> can't manage code access rights, we can't publish releases to the
> well known update sites without his help. Without him, we have no
> admin rights to anything, we can only push to the repository.
> 3) It looks like Bill Pugh is not interested in the FindBugs
> project anymore, and we can't reach them. I say "it looks like"
> because we requested his help for the project many times (via
> direct mails, postings to the list and to the github issues) but
> haven't received any sign of life from him since a year. We know
> that he is active elsewhere (https://twitter.com/wpugh). A week ago
> I've sent another mail to Bill (and CC to the
> findbugs-core at lists.sourceforge.net mailing list) asking him about
> the current project state - with no answer so far. You can read my
> mail in the attachment. IMHO no answer to this mail was the answer
> enough. Either Bill has completely lost access to his old mail 
> account (which is possible too) or he is ignoring me or the
> project (which is more likely).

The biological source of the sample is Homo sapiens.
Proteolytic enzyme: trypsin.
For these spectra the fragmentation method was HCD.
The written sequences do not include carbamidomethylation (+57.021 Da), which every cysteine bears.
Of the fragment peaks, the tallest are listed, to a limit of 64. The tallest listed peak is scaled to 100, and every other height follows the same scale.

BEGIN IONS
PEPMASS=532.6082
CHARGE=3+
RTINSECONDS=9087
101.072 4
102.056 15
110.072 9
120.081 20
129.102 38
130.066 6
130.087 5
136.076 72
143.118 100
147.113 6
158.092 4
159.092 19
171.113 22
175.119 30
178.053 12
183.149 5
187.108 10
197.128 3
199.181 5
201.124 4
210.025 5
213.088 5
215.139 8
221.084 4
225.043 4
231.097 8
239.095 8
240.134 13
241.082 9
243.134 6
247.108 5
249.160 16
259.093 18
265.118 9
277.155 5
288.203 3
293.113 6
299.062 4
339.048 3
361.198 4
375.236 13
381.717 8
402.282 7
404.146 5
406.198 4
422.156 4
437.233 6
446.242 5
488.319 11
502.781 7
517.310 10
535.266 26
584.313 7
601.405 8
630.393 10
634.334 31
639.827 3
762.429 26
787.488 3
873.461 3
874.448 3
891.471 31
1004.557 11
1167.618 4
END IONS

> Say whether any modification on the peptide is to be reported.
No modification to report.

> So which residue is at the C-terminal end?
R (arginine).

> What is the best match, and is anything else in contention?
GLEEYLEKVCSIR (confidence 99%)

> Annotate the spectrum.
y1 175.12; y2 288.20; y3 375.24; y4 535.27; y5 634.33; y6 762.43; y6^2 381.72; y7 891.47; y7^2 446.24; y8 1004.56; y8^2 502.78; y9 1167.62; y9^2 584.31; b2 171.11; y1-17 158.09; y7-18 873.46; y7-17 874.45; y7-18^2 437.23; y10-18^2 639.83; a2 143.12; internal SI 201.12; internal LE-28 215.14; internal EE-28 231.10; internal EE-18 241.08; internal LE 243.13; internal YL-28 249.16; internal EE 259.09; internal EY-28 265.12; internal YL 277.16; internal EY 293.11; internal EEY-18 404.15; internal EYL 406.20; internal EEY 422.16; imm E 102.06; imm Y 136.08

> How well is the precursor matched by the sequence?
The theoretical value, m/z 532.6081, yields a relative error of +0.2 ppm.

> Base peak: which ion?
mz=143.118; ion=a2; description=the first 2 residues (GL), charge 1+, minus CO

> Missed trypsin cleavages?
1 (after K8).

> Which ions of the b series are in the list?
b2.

> If someone has a possibility to contact him in some way 
> (twitter/mail/phone/whatever) and point him to the discussion on
> this list - please do so!
> Without Bill Pugh FindBugs project is headless and effectively
> *finally* dead. It is not the *only* reason for the project to be
> dead, but a bigger one, and the last one.
> The other major reasons for the FindBugs current bad state:
> 1) The code is very complex, has "organically grown" over a decade,
> is not documented and has poor public interfaces. Most of the code
> consists of the very low level bytecode related stuff, tightly
> coupled with the ancient BCEL library, which doesn't scale and is
> not multi-thread safe. No one enjoys maintaining this code, at
> least not me. I see no future for FindBugs with the BCEL approach,
> and see no way to get rid of it without investing lot of effort,
> and without breaking every detector and possibly many 3rd party
> tools. This is the biggest issue we have with FindBugs today, and
> most likely the root cause for all the evil. This code can't be
> fixed, it must be rewritten.
> 2) Because the code is as it is, there are not so many people
> willing to contribute. We see some pull requests on github, but
> most of them are smaller fixes or enhancements (many thanks to you
> guys, and sorry I have no time to review and test all of them!).
> Those who were willing and able to contribute leaved the project
> one by one. At last, we had Tagir contributed lot of things (many